July is Ultraviolet (UV) safety awareness month. UV rays are invisible rays that are part of the energy that comes from the sun. They can burn the skin, and cause skin cancer.

With temperatures nearing the 30’s and the UV index reading very high this past weekend, it is the perfect time to talk sun safety.

Dr. Jasmine Hasselback, one of the medical health officers for the Saskatchewan Health Authority, lent her expertise.
“I’m always glad to have this type of conversation as we tend to forget about the harm that can come from having fun in the sun."

Hasselback shared that prevention is really the best defense against sunburns and the risks that come along with them. Sunburns in themselves can be very painful and can even require a visit to the doctor.

To provide some relief from a sunburn, put a cold, damp towel on your skin. Use a moisturizer that contains aloe vera. Take ibuprofen to reduce swelling and help with pain and drink plenty of extra water.

Sun poisoning is a burn that causes blisters or inflammation of the skin, pain, itching, fever, chills, nausea and dizziness. Sun poisoning can also cause dehydration, infection and shock, which can be life-threatening.
If you suspect you might have sun poisoning it is important to see a doctor right away.

Aside from the initial sunburn, sun exposure can cause greater and more long-term effects such as accelerated aging of the skin and skin cancer.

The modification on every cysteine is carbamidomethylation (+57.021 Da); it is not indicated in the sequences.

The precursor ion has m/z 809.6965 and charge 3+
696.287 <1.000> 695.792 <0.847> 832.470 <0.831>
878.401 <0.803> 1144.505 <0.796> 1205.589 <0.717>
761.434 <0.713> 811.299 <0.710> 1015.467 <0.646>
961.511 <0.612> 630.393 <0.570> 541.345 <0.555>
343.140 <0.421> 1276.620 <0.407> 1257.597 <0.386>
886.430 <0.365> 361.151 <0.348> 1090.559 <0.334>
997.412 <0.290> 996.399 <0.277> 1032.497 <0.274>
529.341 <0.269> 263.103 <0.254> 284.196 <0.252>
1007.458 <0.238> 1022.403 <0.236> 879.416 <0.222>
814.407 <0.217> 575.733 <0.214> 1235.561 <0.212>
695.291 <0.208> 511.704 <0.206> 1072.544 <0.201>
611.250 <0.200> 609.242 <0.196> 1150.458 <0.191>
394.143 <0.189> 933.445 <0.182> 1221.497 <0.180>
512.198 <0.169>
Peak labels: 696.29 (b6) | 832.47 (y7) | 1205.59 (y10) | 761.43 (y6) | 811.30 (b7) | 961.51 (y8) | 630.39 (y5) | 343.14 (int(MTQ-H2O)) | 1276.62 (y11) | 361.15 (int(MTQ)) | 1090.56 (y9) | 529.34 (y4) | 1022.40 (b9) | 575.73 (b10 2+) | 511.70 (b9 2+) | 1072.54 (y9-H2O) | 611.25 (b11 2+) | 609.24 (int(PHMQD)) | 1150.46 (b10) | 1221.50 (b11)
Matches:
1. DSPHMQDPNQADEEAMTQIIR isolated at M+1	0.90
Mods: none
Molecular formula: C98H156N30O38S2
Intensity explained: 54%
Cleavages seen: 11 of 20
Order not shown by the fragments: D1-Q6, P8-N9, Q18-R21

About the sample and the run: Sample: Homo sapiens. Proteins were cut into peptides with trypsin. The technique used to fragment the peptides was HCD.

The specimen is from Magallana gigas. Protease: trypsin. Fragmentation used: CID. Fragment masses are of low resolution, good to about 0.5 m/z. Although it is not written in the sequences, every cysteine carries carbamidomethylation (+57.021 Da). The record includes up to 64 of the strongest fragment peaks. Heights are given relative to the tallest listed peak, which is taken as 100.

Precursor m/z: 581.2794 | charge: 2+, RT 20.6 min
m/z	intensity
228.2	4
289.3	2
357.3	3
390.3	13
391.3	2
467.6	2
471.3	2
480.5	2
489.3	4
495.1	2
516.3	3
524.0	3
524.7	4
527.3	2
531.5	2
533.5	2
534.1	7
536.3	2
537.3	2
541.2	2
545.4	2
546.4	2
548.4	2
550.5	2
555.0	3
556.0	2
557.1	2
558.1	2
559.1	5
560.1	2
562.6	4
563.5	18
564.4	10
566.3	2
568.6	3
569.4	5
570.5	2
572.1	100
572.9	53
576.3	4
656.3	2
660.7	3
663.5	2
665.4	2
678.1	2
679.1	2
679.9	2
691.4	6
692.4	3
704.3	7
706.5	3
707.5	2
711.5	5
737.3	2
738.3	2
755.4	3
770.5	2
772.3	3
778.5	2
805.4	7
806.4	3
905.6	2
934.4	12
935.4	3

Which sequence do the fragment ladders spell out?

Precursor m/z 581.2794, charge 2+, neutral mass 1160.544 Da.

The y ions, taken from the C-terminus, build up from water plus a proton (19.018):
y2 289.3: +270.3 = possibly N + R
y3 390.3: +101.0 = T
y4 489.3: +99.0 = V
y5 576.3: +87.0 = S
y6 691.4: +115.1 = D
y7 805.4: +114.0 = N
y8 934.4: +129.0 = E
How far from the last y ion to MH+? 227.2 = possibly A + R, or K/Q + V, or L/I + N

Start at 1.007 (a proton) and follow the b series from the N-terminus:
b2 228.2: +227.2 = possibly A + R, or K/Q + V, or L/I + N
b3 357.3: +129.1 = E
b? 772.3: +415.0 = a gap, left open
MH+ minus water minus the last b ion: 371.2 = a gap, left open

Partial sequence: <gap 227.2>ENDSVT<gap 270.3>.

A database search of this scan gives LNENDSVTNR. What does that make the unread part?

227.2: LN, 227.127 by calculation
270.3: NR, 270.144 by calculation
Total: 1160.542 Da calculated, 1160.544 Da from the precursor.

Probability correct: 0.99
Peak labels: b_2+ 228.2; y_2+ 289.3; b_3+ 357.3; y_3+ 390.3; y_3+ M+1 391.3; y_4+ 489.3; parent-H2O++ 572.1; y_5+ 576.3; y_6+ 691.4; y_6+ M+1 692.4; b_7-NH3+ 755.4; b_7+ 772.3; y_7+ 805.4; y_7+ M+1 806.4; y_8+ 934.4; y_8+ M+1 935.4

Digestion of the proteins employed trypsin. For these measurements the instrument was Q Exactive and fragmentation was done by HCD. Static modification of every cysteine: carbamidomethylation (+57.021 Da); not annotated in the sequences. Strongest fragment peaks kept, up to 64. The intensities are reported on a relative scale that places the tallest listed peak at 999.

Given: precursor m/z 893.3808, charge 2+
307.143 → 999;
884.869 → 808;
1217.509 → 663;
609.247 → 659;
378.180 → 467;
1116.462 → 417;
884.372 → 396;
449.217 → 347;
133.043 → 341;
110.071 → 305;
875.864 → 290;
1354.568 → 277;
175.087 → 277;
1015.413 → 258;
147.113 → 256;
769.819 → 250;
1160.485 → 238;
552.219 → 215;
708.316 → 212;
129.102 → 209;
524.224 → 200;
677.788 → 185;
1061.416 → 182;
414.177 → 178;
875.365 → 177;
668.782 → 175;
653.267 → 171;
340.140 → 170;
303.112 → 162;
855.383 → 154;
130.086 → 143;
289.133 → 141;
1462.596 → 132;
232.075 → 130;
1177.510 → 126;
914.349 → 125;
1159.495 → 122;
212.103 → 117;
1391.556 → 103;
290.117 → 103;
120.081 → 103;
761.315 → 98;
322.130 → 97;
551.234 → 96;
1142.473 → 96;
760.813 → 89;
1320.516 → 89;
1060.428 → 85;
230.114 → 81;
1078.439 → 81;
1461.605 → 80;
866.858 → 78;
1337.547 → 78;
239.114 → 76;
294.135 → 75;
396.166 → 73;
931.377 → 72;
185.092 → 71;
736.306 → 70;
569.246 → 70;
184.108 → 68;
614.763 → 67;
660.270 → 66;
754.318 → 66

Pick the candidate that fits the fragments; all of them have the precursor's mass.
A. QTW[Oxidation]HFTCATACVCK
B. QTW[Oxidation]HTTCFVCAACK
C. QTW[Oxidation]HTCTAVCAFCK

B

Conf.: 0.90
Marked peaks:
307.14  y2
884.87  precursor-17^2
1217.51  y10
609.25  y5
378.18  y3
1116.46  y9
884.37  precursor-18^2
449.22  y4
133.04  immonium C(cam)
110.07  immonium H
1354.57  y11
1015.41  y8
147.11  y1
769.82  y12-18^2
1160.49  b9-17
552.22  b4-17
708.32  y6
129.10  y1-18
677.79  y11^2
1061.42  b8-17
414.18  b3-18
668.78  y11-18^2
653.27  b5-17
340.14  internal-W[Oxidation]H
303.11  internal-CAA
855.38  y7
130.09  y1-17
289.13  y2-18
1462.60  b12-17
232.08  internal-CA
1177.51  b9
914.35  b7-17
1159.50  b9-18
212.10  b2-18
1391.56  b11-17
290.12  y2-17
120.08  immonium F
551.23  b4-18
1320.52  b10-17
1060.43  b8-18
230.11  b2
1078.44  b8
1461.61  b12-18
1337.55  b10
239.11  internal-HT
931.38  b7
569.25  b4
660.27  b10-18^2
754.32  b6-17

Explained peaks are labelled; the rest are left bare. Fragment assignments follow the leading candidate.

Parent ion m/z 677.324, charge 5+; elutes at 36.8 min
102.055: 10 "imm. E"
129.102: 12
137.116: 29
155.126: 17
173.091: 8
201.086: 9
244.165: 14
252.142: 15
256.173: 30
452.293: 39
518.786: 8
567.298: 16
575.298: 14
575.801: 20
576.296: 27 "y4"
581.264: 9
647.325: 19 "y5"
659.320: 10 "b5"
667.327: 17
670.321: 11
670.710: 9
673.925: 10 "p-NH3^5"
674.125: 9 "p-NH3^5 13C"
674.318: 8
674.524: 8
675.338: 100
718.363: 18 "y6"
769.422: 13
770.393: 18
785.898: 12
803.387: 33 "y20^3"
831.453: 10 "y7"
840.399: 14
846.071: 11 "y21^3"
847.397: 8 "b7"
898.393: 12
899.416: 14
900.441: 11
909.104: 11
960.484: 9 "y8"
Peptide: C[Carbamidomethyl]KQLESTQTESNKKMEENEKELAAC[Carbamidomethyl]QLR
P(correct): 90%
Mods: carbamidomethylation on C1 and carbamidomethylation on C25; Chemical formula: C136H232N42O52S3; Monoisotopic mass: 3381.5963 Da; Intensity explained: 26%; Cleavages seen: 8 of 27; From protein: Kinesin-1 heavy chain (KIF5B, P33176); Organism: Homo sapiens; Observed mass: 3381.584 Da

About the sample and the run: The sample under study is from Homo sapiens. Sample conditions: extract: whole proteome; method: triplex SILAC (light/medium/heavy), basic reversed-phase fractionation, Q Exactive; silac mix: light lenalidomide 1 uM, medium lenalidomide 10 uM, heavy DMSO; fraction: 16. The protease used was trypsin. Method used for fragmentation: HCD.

Skin cancer, is the uncontrolled growth of abnormal skin cells and is the most common of all cancer types. About one third of all new cases of cancer in Canada are skin cancers.
One of the main causes of skin cancer is being exposed to UV rays.

So back to prevention, Dr. Hasselback expressed, that while wearing sunscreen is the number one sunburn defense, we seldom apply enough or often enough.
“Sun screen is a crucial part of the picture. We should apply sunscreen usually every two hours and make sure it contains at least an SPF of 30 and make sure it’s water resistant.” Hasselback adds, “That's really just part of it though, we should also look for shade as much as possible and wear clothing that acts as a barrier to the sun, including a hat.”

Hasselback also cautioned that we should remember that UV rays are still filtering through the clouds.
“Those are often the sneaky days where you don’t think of sun protection as much, so a good idea would be to check the UV index for the day.”

A UV index of 6 to 7 is a high reading and extra care should be taken. This is especially true for the hours between 12-4 when the sun is at it’s hottest.

Dr. Hasselback also recommends visiting ‘Sun Smart Saskatchewan’ for any other questions regarding sun safety.